As an ally, I must clarify one misstatement of my views that appeared in this fair and thoughtful review. Mr. Neuhaus claims that I offer "a vigorous critique of the limitations" of John Stuart Mill’s thought. In fact, my aim is to rescue Mill the moral realist and objectivist about value from a superficial understanding that takes the wrong lessons from the Harm Principle. To adapt Bacon’s line: a little Mill inclineth man’s mind to subjectivism, but depth in Mill bringeth about men’s minds to objectivism.

Mill could not be clearer in On Liberty that his principle is not "one of selfish indifference, which pretends that human beings have no business with each other’s conduct in life, and that they should not concern themselves about the well-doing or well-being of one another, unless their own interest is involved." Instead, we "owe each other help to distinguish the better from the worse, and encouragement to choose the former rather the latter." For Mill, we protect conscience from coercion not so that it may be private, but so that it may be open, open to public scrutiny and revision in light of objective standards. Liberty of conscience matters because for creatures like us it is essential to a life well-lived.

In this way, Mill’s liberalism, like Spinoza’s, supplies the antidote to the philosophical and moral infirmity that besets too many of their secular liberal descendents. It is one of the chief of aims of my book to make us all closer allies to them both.


Austin Dacey

01 March 2008

Mammon bites god

In this month's Atlantic, the unassailable Alan Wolfe argues that secularism is winning the new religious wars, even though not everyone notices:
the idea of inevitable secularization has fallen out of favor with many scholars and journalists. Still, its most basic tenet—that material progress will slowly erode religious fervor—appears unassailable. Last October, the Pew Global Attitudes Project plotted 44 countries according to per capita gross domestic product and intensity of religious belief, gauged by the responses to several questions about faith (a rendition of the Pew data appears on the opposite page). The pattern, as seen in the Pew study and a number of other sources, is hard to miss: when God and Mammon collide, Mammon usually wins.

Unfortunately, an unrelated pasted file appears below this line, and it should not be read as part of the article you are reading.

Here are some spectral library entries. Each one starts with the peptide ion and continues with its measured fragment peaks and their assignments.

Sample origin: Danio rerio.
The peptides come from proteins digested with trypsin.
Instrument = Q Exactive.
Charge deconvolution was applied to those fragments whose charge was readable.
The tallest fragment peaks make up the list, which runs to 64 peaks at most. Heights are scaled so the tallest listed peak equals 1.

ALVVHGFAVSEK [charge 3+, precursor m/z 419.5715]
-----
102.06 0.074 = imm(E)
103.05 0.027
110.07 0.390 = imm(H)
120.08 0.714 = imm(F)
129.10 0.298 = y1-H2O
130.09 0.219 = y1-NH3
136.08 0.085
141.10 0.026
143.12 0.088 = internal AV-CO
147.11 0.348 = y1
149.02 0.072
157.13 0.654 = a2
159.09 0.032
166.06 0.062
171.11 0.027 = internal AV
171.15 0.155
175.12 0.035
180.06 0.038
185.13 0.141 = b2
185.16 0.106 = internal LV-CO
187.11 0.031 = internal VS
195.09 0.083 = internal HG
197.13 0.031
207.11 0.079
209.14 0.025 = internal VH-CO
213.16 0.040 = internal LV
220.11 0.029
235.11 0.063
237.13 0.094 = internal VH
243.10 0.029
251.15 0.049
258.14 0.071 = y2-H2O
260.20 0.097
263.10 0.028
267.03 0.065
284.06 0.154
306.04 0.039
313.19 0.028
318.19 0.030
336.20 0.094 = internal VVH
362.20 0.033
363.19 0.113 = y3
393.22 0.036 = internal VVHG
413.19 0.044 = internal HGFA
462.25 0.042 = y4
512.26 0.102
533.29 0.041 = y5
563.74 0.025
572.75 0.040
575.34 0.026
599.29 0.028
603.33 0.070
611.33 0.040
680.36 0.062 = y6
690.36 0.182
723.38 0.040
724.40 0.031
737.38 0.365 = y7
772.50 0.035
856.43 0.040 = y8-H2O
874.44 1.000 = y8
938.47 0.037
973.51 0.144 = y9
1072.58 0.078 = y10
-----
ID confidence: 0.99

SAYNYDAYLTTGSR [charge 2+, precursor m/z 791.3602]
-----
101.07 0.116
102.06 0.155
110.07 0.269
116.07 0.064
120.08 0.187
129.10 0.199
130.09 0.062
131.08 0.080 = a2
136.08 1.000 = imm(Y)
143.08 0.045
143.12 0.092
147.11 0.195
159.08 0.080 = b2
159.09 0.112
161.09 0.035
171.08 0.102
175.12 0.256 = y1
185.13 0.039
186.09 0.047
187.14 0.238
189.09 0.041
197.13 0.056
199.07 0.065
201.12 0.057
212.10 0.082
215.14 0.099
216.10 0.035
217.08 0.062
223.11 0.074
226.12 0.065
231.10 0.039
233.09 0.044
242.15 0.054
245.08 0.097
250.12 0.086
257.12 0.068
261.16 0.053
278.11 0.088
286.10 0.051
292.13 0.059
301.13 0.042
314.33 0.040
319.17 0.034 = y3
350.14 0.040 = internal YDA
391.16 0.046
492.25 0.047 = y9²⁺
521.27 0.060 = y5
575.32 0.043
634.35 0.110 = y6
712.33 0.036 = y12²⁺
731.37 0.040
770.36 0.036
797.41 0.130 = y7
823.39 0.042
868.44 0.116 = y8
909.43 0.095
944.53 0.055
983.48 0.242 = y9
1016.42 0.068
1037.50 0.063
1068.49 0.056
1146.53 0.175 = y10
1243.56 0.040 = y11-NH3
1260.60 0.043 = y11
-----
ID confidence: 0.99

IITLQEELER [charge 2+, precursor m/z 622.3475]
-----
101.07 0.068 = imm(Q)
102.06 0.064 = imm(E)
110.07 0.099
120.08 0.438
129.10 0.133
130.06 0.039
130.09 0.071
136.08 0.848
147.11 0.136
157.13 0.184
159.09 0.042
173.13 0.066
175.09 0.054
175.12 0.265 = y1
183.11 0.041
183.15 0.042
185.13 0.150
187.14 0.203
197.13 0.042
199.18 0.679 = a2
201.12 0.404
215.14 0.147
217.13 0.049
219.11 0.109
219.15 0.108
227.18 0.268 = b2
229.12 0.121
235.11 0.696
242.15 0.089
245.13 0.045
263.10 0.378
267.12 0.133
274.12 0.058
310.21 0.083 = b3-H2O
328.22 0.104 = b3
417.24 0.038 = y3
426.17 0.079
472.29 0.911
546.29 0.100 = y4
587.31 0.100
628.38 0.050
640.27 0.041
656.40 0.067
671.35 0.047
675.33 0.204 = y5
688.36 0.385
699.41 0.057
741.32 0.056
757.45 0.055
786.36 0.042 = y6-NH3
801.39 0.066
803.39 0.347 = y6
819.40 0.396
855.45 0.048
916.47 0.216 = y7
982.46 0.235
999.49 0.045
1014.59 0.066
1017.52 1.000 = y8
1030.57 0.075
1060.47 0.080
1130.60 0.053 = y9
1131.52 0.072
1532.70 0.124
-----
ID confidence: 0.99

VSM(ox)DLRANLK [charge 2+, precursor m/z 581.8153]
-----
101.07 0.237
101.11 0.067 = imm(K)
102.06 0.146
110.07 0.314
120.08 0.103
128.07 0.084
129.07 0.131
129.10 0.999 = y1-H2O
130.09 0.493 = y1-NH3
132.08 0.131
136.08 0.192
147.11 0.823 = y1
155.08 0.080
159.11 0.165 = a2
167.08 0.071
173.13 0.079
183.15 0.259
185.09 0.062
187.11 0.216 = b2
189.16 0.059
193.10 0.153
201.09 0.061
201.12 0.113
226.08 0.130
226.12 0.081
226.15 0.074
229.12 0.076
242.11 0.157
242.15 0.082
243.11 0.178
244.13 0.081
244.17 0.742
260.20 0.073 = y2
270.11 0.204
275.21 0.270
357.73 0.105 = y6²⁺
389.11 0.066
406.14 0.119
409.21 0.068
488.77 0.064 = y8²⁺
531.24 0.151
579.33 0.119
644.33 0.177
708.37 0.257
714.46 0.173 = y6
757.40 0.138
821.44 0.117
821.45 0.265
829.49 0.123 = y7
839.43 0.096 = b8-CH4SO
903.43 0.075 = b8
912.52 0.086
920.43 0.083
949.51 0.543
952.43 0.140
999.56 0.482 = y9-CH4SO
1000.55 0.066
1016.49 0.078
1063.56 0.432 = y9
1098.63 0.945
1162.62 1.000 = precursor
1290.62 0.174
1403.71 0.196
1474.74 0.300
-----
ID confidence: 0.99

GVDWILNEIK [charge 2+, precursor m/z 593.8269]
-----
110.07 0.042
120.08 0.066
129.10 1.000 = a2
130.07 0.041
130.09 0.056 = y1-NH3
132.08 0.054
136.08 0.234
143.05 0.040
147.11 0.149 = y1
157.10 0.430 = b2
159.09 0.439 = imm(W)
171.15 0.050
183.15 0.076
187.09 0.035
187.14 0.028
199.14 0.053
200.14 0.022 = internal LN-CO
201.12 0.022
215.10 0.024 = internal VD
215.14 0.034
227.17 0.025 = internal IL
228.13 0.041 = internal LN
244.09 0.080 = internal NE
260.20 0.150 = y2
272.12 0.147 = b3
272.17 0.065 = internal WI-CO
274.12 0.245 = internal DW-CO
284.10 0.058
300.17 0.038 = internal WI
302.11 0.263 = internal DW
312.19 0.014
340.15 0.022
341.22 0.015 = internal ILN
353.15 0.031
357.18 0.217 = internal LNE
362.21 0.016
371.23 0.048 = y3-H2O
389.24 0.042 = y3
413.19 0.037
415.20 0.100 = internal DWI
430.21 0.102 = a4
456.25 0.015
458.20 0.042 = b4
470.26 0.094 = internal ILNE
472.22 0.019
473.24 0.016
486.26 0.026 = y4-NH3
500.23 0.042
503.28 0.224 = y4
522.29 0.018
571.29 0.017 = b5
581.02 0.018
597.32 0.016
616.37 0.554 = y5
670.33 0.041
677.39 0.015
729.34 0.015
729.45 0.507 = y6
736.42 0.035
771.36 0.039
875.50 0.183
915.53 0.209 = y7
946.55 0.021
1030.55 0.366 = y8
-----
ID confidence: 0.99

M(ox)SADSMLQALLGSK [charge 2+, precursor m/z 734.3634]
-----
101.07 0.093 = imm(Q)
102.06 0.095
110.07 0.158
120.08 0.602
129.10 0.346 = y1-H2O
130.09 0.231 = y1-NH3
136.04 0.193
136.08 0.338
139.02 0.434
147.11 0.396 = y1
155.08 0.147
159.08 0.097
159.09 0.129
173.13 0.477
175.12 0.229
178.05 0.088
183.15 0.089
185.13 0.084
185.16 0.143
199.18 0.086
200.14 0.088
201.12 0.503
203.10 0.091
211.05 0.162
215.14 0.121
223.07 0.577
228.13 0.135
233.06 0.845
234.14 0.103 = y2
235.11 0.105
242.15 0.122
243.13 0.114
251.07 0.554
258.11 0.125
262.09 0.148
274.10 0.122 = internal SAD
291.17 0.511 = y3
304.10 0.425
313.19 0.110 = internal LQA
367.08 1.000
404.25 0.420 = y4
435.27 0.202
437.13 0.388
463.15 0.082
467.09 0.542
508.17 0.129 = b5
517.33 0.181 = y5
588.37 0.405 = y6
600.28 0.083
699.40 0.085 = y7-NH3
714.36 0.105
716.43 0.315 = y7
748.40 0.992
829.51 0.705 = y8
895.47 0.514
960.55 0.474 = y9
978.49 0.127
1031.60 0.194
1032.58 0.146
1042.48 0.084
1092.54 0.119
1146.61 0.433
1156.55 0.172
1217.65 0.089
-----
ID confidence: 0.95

This is not just because the wealthier and better educated reject the faith of their fathers, but more fundamentally because modernity makes that faith but one among many in a marketplace of belief. Unable to compel adherence to the One True Way, the many ways are forced to compete for adherents. This encounter with modernity, Wolfe shows, can have a profound moderating influence.
As religious leaders recognize that they are more likely to swell their ranks through persuasion than through coercion, they find themselves accepting such secular ideas as free will and individual autonomy. And even religions that are culturally dominant and closely linked with the state must worry about holding on to the allegiance of the young, as well as retaining the loyalties—and the money—of those who have moved abroad and been exposed to religious pluralism and tolerance. As one part of the world becomes modern, those parts it touches also gain exposure to modern ideas. Few places remain where old-fashioned, rigidly dogmatic forms of religion are isolated.
In his monumental A Secular Age, Charles Taylor makes a similar point, although unlike Wolfe he often sounds nostalgic for a pre-secular age. Once belief becomes one choice among many, standing in need of vindication, secularism's work has already been done.